@aral I think I can imagine what you want to say, but I dont understand this comparison.
Are you comparing proprietary products by a company that actively tries to prevent standards and define the perfection of vendor lock in to the (I tend to agree) imperfect Non-Expert Linux Desktop User Experience?
I think its apples (haha) vs. bananas...
@cybastl I’m saying that the inability to understand why people use Apple’s products is what’s holding FOSS people back from designing experiences (not an operating system) that competes with them.
I understand apple users why they want to buy products from a family of easy compatible products easy to use products.
I dont understand them because the products from this vendor are not sooo compatible with the rest of the world (and deliberately limited in functionality to keep this status).
And IMHO this is not because of the outside world alone...
@aral and to conclude: i personally am about to accept the fact that people want something easy. I'm also without any passion about cars. I don't care the brand or if they have fancy-feature-X - as long as they don't spy on my privacy i'm mostly fine and don't care.
And as a tech person you have to accept that people are like this about computers.
So I stopped believing we can make all people change from MS and Apple to FOSS. It might be ideal, but i dont believe it will happen
@aral With all due respect, I disagree.
I'm a linux user with who has a super customized window manager.
My ex boss forced me to use MacOS for almost a year. But I much prefer Linux and my own customized window manager.
IMHO it depends on the type of people, some people adapt to whatever you tell them to us and some people what to change the env based on what they feel is suitable for them.
in tha Apple world you have to choice many people are alright with that which comes with 1/x
@aral pros and cons. They get to use something that is ready to use and there is a commercial support behind it more or less, but they have to pay buttload of money and they don't get to choose or change the details and Apple dictates the future to them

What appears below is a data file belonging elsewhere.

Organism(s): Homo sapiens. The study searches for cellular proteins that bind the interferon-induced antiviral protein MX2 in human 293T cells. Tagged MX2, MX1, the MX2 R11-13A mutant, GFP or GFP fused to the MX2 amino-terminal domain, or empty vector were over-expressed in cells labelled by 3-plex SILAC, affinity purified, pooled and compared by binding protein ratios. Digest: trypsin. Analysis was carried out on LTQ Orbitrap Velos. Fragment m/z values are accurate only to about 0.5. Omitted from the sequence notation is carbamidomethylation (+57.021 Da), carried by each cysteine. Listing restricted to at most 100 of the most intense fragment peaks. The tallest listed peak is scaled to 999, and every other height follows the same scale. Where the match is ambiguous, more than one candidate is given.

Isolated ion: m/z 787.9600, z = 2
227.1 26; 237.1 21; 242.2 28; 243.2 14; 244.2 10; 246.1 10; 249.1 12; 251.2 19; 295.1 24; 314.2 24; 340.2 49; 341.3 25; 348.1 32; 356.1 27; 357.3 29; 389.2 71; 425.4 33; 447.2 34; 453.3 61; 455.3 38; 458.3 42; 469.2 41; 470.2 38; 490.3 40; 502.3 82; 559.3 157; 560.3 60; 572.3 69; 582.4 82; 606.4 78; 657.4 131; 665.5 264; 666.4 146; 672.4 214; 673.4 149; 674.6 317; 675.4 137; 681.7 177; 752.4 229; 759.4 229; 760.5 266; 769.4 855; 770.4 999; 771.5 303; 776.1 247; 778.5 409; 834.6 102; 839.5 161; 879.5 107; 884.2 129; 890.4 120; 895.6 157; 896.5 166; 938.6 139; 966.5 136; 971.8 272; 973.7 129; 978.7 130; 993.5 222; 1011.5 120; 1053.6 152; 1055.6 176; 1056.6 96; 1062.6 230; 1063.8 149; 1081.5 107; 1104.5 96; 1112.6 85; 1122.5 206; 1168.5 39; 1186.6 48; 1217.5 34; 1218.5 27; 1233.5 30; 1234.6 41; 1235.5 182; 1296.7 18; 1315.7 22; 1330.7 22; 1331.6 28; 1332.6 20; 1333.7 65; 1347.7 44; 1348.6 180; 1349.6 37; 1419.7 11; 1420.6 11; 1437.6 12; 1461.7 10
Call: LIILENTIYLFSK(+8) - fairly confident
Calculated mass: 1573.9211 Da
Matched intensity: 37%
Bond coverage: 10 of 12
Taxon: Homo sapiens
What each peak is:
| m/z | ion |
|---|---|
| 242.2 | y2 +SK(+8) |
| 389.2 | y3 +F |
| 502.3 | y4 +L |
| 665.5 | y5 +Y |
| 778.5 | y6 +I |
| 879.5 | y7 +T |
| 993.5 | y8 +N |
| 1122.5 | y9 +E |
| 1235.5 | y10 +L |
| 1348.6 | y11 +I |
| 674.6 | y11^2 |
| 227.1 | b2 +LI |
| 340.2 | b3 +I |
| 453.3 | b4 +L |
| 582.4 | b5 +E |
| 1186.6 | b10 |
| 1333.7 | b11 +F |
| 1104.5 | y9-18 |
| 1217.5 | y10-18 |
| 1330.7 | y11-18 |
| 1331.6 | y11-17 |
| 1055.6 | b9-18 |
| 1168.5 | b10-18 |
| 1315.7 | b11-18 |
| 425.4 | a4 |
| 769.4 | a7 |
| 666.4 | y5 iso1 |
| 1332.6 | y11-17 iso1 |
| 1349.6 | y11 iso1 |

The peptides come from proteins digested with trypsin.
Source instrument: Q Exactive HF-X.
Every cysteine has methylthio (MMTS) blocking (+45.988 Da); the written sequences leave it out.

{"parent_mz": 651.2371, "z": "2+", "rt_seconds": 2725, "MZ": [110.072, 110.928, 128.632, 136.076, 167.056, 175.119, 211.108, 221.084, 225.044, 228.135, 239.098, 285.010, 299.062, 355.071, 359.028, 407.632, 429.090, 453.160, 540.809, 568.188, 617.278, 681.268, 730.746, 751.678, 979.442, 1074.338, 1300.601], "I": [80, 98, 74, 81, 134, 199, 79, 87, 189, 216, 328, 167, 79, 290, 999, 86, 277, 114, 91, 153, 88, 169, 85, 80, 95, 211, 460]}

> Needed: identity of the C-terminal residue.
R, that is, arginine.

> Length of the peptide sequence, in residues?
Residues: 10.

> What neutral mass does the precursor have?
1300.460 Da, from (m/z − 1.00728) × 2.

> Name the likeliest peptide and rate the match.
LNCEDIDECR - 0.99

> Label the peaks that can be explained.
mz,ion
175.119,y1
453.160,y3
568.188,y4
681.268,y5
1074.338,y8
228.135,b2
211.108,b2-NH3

In the other hand if you go with the Linux world, you won't have a commercial support (community only) but you have the choice to change whatever you like and it is free.
It's a trade off really.
@aral I'll give them a 👍 for the durability of their products at least. This MacBook is ancient, and has (literally) been through fire and water.
@aral for years I've been watching reviews of new distro releases, and for years they are dominated by aesthetics: new icon placement, new desktop background, new menu layouts. A weird obsession, also showing lack of true innovation. FOSS definitely has strengths it could employ.
@aral For example, I miss sustainability of my labour which I put into configuring os: from software selection to accounts sync. I hate repeating that drudge each time I install linux. It could quite simply persist across machines and distributions.
For now it seems that this labour is understood as pure joy that devs cant think of giving up.
@jeena fair question. I cannot use linux as a daily driver because of my occupation, but I get my hands on different machines for limited time almost every year. Usually linux is most practical way to put them to work. And probably just out of curiosity I tend to try different distros.
So yeah, probably it isnt a typical case.
@dudenas A tip for you would be that all configuration is stored in dot-files in your home directory and this is true across all distributions and front ends. If you find a way of synchronizing them between your computers it should solve most of your problems. I'm only doing it with some specific ones which are particularly difficult to set up like my Emacs installation: https://github.com/jeena/emacs.d
@jeena I'm thinking about something bolder. A system that during imstall could check an online account or offline config file, pull in all the software listed and configure it, including desktop environment. So user would feel rigt at home and ready to work immediately.
@jeena Does not sound like critique :] I never used macos, but they probably do some of that too. Good tech does not have to be wrapped in average UX.
User friendliness is what @aral is speaking of, and I agree that it is the primary obstacle for linux to go mainstream. As if linux desktop is only meant for geekish demographics who love to spend time in configs.